[hist-analytic] Descriptive Metaphysics and Analyticity

Jlsperanza at aol.com Jlsperanza at aol.com
Fri Jan 28 11:44:37 EST 2011


He wrote so much, Sir Peter, that I wouldn't know! He did author a book on  
"Analysis", as I recall (*) So I would bet he would think they were, those  
truths, analytic.
On the other hand, he was perhaps a Kantian (or  neo-Kantian), so perhaps 
he found that those truths were prerequisites for  something being an 
analytic or a synthetic truth. More like a 'transcendental'  thing.
Of course, you know who (Herbert P. G., the philosopher who taught Sir  
Peter and collaborated with him) held similar views.
The distinction,  'revisionary' vs. 'descriptive' is a good one, 
incidentally. Of course Herbert  P. G. made much of the fact that we do not know what 
we _are_ describing  ("ontological categories", "grammatical categories", 
and so on).  Speranza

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(*) I append below the amazon.com books reviews for  Strawson's "Metapysics 
and analysis"
"One of the clearest and most accessible  discussions of the main tenets of 
'analytic' philosophy."--Chris Slupik,  University of Wisconsin--Oshkosh 
"Excellent introduction to contemporary  Anglo-American 
philosophy."--Manuel Davenport, Texas A & M 
"Thorough,  concise, easy to read. An excellent thought-provoking primer 
for an advanced  undergraduate course on current problems in 
metaphysics."--S.N. Fratantaro,  Providence College 
"I used this book because I wanted students to have  something solid and 
meaty to work on in the way of philosophical argumentation.  After they had 
mastered the nuts and bolts of reasoning, I found the encounter  with a mature 
thinker very satisfying."--Mary M. Mulhern, Drexel University  
"The book provides a valuable account of contemporary analytic philosophy  
and consequently would be useful to upper-division undergraduates, graduate  
students, and faculty members who are unfamiliar with the analytic 
tradition in  philosophy."--Choice 

All developed human beings possess a practical  mastery of a vast range of 
concepts, including such basic structural notions as  those of identity, 
truth, existence, material objects, mental states, space, and  time; but a 
practical mastery does not entail theoretical understanding. It is  that 
understanding which philosophy seeks to achieve. In this book, one of the  most 
distinguished of living philosophers, assuming no previous knowledge of the  
subject on the part of the reader, sets out to explain and illustrate a 
certain  conception of the nature of analytical philosophy. Strawson draws on his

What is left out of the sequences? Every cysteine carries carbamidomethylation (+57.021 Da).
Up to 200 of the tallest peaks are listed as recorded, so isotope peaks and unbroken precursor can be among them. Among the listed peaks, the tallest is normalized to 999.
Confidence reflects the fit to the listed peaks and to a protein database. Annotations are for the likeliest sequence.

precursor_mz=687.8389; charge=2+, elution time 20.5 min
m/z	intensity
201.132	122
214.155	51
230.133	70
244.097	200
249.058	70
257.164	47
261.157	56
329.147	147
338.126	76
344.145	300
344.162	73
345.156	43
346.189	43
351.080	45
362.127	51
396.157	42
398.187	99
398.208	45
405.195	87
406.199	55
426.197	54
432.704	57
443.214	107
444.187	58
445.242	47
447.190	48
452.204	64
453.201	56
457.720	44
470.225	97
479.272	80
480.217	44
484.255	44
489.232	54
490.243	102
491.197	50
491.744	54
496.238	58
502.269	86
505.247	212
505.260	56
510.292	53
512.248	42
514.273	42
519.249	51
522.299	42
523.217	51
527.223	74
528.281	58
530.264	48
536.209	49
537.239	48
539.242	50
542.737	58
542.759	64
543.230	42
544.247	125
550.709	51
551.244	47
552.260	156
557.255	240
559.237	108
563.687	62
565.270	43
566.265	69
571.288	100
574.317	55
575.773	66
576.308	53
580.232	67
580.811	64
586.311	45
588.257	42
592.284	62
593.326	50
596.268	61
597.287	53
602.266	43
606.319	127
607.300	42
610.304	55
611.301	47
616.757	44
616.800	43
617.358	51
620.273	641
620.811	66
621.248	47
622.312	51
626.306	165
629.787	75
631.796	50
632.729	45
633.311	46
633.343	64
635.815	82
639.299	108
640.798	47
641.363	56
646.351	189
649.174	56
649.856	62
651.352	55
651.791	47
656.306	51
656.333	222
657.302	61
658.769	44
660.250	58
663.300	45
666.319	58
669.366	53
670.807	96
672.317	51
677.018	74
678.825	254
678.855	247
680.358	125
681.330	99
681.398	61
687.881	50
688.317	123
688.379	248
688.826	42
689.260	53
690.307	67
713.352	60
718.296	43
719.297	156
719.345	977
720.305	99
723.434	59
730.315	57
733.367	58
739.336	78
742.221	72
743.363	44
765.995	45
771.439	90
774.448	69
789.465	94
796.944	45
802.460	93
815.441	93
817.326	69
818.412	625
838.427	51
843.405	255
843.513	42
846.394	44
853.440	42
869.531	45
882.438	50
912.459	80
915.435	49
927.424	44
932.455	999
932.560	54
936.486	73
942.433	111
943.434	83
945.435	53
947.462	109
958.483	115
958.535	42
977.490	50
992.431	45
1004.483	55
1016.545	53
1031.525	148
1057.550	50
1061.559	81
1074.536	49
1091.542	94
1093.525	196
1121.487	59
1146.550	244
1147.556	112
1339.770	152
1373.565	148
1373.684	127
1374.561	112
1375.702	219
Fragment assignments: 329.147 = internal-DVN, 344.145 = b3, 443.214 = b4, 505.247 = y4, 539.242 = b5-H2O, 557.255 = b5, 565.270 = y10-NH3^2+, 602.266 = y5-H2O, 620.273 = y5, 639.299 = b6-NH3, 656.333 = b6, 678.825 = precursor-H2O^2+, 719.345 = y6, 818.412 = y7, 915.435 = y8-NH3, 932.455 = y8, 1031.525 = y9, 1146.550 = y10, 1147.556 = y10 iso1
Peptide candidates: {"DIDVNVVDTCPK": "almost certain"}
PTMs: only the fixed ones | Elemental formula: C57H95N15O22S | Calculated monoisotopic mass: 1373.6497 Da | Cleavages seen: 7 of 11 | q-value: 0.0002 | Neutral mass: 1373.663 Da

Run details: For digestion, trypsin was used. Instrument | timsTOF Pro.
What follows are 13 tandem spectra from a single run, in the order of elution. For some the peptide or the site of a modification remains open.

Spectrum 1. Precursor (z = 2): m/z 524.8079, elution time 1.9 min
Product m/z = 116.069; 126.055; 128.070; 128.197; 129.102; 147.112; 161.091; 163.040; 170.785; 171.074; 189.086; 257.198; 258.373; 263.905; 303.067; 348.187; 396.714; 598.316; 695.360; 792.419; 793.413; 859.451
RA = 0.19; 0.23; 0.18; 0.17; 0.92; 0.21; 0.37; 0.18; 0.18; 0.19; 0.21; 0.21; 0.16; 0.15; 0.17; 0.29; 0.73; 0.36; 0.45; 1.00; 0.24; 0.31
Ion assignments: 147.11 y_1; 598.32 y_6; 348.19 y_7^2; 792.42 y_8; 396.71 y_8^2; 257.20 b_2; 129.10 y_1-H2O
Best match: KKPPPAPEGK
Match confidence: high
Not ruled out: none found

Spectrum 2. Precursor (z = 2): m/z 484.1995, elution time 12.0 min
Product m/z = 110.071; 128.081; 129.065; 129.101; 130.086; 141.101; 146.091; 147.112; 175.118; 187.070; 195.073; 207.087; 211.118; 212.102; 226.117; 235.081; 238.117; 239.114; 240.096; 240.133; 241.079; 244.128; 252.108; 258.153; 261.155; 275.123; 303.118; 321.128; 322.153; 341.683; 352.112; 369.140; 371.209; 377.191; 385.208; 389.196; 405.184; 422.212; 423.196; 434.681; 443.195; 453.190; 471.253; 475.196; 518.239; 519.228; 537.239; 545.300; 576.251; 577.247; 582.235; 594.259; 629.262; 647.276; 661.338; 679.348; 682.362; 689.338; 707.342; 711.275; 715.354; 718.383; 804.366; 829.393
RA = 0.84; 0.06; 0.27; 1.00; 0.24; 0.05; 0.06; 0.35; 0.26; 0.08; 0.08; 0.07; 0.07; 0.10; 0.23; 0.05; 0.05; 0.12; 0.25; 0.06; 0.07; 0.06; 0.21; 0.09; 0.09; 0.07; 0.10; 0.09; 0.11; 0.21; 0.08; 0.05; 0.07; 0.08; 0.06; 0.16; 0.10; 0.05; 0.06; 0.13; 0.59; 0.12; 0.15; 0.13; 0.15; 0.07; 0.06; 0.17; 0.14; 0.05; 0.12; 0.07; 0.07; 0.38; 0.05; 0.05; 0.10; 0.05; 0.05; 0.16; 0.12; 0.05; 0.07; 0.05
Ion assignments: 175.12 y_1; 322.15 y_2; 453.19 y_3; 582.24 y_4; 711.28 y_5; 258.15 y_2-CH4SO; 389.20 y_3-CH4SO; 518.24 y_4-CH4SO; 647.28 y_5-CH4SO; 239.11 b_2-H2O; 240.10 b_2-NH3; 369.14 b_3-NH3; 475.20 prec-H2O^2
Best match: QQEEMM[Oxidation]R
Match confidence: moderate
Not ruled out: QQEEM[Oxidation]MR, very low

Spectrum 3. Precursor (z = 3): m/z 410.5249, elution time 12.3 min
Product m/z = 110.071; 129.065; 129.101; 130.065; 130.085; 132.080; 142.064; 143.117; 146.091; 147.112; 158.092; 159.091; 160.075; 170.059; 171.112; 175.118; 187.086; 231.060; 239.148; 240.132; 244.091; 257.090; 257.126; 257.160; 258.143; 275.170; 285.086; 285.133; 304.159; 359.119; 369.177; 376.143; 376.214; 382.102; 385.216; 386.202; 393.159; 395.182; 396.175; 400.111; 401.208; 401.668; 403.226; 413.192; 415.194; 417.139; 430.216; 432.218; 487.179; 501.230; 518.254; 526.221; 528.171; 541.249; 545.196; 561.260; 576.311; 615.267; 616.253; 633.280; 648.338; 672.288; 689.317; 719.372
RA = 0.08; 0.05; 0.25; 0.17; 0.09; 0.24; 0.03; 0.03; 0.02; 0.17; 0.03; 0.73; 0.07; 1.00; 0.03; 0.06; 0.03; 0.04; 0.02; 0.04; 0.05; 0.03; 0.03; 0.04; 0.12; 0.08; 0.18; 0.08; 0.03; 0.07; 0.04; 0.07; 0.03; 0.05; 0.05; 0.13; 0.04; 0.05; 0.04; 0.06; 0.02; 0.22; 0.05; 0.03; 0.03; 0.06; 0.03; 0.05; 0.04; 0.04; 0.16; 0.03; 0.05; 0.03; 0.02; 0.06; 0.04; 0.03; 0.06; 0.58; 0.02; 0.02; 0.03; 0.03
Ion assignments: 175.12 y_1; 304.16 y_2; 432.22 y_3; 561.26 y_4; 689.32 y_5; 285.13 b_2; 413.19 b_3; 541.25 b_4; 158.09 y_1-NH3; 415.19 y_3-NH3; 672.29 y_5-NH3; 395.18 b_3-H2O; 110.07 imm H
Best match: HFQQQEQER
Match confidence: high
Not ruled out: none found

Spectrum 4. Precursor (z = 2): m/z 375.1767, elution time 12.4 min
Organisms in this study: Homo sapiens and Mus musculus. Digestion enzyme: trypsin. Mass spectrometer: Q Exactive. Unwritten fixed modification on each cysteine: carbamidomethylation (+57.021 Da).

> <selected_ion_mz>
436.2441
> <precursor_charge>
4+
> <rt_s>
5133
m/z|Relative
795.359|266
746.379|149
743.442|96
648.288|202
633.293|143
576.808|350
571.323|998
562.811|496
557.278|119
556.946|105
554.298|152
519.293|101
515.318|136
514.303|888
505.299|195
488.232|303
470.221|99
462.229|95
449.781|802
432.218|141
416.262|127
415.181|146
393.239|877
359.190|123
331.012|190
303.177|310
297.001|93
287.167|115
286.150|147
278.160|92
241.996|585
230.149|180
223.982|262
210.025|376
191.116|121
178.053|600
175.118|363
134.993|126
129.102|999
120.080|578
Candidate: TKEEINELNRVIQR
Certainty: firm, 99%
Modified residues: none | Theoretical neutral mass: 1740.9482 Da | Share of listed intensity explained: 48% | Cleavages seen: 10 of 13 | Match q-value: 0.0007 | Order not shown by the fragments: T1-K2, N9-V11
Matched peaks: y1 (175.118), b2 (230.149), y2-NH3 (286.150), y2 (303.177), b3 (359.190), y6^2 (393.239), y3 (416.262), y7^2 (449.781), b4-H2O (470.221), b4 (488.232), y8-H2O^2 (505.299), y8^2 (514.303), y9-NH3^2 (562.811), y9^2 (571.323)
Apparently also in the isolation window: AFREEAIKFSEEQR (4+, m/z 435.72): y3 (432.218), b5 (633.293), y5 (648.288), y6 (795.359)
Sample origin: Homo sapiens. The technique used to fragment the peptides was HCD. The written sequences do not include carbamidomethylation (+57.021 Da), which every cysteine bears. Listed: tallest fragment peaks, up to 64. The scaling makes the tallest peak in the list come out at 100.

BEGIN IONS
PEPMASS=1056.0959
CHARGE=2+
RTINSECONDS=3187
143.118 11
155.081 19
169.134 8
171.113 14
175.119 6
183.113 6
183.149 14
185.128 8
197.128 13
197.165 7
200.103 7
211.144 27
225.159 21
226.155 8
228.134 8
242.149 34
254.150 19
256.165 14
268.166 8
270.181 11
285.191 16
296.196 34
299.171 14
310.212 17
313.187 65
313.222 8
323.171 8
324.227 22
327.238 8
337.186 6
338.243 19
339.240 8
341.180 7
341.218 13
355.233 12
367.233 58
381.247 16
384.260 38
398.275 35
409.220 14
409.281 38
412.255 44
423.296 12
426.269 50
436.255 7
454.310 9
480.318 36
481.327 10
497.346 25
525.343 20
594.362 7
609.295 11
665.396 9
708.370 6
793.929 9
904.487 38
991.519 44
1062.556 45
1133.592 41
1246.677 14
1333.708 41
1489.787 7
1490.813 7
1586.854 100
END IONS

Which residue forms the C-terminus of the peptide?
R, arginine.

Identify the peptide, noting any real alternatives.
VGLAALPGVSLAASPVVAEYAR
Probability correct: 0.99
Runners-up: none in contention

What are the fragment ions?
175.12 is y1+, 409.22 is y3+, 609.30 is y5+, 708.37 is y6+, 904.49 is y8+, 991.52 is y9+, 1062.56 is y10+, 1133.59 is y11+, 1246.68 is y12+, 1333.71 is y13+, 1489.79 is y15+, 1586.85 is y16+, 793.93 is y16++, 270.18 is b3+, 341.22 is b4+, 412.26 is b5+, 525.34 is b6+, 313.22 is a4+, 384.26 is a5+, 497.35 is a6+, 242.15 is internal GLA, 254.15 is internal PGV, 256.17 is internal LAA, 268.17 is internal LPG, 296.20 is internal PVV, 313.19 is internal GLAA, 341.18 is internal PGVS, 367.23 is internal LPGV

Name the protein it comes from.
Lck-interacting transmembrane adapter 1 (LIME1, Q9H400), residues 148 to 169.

many  years of teaching at Oxford University, during which he refined and 
developed  what he regards as the most productive route to understanding the 
fundamental  structure of human thinking. Among the distinctive features of 
his exposition  are the displacement of an older, reductive conception of 
philosophical method  (the ideal of "analyzing" complex ideas into simpler 
elements) in favor of  elucidating the interconnections between the complex but 
irreducible notions  which form the basic structure of our thinking; and the 
demonstration that the  three traditionally distinguished departments of 
metaphysics (ontology),  epistemology, and logic are but three aspects of one 
unified enquiry. Strawson  has produced an elegant work that will be 
invaluable to students and stimulating  for professional philosophers and general 
readers alike. 

Paperback: 160  pages Publisher: Oxford University Press, USA (June 4, 
1992) Language:  English ISBN-10: 0198751184 ISBN-13: 978-0198751182 

One online review: "Insightful, but Not Introductory, July 14, 2006 
By  TiZ - "Sir Peter Strawson was one of the finest analytic philosophers 
of the  twentieth century, and his "Analysis and Metaphyics: An Intoduction 
to  Philosophy" is something of a summation of his extraordinary contribution 
during  his illustrious career. 
In his preface, Strawson states that this book is a  general overview of 
philosophy as he understands it. He covers metaphysics,  epistemology and 
philosophy of language, and draws insightful connections  between these 
subjects. 
While he admits that this book is not elementary, he  also insists that it 
does not presuppose any previous acquaintance with  philosophy. However, I 
think that only the smartest upper-level undergraduates  in philosophy will 
begin to understand it. 
In my opinion, this book is too  idiosyncratic and too difficult as an 
introduction to philosophy. The price  (over $43, at the time of writing this 
review) is also very high for such a slim  book. 
Therefore, I do not recommend this book as an introduction to  philosophy 
for those who have had no exposure to the subject. However, I think  that 
some students who are interested in an overview of philosophy from an  
important perspective will gain very much from it."
 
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In a message dated 1/28/2011 1:28:53 P.M., rbj at rbjones.com  writes:
I am interested to know whether Strawson ever expressed a  
definite view concerning whether the truths belonging to 
descriptive  metaphysics are or are not analytic?

Can anyone help on this?
 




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